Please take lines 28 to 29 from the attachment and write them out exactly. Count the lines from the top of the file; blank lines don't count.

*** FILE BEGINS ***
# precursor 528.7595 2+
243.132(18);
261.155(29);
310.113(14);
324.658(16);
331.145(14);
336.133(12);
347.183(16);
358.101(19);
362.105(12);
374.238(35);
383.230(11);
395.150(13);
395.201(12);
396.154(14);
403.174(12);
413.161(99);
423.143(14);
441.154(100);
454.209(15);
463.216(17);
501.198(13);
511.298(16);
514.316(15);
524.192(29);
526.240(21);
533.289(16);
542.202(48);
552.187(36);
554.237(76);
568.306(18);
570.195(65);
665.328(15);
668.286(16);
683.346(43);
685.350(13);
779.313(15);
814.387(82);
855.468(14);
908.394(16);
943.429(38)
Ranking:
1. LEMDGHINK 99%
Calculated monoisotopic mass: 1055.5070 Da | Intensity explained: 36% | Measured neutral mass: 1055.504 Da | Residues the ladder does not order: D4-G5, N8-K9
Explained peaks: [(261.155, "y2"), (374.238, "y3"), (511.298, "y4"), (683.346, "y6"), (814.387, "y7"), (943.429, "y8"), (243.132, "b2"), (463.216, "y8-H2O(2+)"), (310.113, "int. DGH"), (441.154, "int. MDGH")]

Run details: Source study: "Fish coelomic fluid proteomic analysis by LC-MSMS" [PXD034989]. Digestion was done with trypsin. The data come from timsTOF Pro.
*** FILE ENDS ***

542.202(48);
552.187(36);